But this example shows not only a problem with understanding specialized things, but also the joys of dealing with people who do not listen well.

Exhibit D. 

In dealing with purchasing something, I ended up dealing with 3 separate entities who are allegedly working together: A lawyer, the seller, and the agent. During this process, I handed over documents required to the seller.

Their lawyer contacts me. They want me to come up and submit the very same documents to them. I explain that the seller has the documents, and the lawyer tells me that they can only receive those documents if I authorize the seller to release them.

The rub here is that the seller has their own lawyer that, by circumstance, I have to use. One would think that the documents that the seller had would be furnished to the lawyer. The lawyer explains that it’s to safeguard my privacy (nevermind all the photocopies of my IDs hanging around) – but it’s really a process failure.

In the course of a few hours, I get conflicting information from all 3 parties who were legitimately trying to help me around the process failure, which I ended up resolving by simplifying. I only need to deal with the lawyer. What she says is what we go with, in the hope that it all falls together properly.

So this was a conflicting communication error, caused by trying to work around a process failure. I have to wonder how many people get stuck in those loops.

So Many Problems.

This is just a sampling. All of these communication problems, at their core, are human problems. In an age when we can communicate so quickly all over the world – I remember a time when postcards were a big deal – we still don’t communicate well enough to make use of it.

We build things on communication. We build things on flawed communication. Technology is not waiting for us to get it right; it’s a wildfire of acceleration on all fronts.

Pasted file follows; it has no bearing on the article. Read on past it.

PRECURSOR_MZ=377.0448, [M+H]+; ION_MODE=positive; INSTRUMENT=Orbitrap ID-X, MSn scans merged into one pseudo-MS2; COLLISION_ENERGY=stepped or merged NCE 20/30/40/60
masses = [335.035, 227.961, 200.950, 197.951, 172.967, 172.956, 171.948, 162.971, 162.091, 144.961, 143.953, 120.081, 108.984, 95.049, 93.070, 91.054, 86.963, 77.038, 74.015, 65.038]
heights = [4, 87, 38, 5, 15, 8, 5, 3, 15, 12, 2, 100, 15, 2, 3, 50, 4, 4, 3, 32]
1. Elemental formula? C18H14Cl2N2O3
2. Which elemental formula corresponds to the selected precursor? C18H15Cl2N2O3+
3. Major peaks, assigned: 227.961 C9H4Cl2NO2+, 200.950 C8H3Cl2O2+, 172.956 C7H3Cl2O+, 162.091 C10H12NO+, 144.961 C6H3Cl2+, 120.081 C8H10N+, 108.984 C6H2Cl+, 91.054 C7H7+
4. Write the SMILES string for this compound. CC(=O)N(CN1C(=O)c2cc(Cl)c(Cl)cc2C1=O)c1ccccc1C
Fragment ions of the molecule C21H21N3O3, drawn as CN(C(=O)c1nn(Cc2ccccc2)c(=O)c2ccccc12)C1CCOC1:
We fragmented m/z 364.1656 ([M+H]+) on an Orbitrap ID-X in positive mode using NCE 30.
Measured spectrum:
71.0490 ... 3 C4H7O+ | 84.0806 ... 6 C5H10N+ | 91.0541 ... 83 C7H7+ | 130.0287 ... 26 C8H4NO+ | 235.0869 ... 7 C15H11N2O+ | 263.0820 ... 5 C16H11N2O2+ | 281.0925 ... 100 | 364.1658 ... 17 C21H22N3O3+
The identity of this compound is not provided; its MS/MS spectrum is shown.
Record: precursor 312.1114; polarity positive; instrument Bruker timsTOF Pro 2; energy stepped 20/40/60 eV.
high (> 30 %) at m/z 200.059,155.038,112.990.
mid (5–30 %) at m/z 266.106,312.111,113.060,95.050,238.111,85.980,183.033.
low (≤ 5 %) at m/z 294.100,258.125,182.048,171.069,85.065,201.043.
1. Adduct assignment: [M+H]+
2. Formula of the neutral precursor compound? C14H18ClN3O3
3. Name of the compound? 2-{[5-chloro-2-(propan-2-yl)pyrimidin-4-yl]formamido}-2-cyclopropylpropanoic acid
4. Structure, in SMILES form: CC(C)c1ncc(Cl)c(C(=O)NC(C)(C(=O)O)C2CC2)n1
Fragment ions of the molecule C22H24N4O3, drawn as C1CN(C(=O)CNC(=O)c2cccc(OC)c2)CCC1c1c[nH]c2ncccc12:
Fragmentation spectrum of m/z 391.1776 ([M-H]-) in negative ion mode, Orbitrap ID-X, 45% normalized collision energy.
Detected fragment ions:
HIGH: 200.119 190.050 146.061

Take a moment. Take a breath. Listen. Speak clearly. Know of what you speak of. Ask the right questions.

Communicate. The world actually does depend on it, and more specifically, your world depends on it.

The Age of Dune

The-Spice-Must-Flow-PosterWe’re in a strange age of Dune, metaphorically. If you haven’t read the books or, for the reading impaired, the movie, you won’t get the metaphor – you should go do either immediately and not return to the internet until you have.

If you’ll recall, the book was about Spice – and how the spice must flow. Last century, it was a metaphor for oil, and this century, it’s a metaphor for information.

I bring this all up because of the Russian submarines making NATO nervous because they’re prowling near underwater cables. The conversations around this speculated on them eavesdropping – relatively tinfoil hat – when a real threat is the severing off those cables. Remember how Mua’dib rose to power? Who can destroy the Spice controls the Spice, and who controls the Spice is the real power.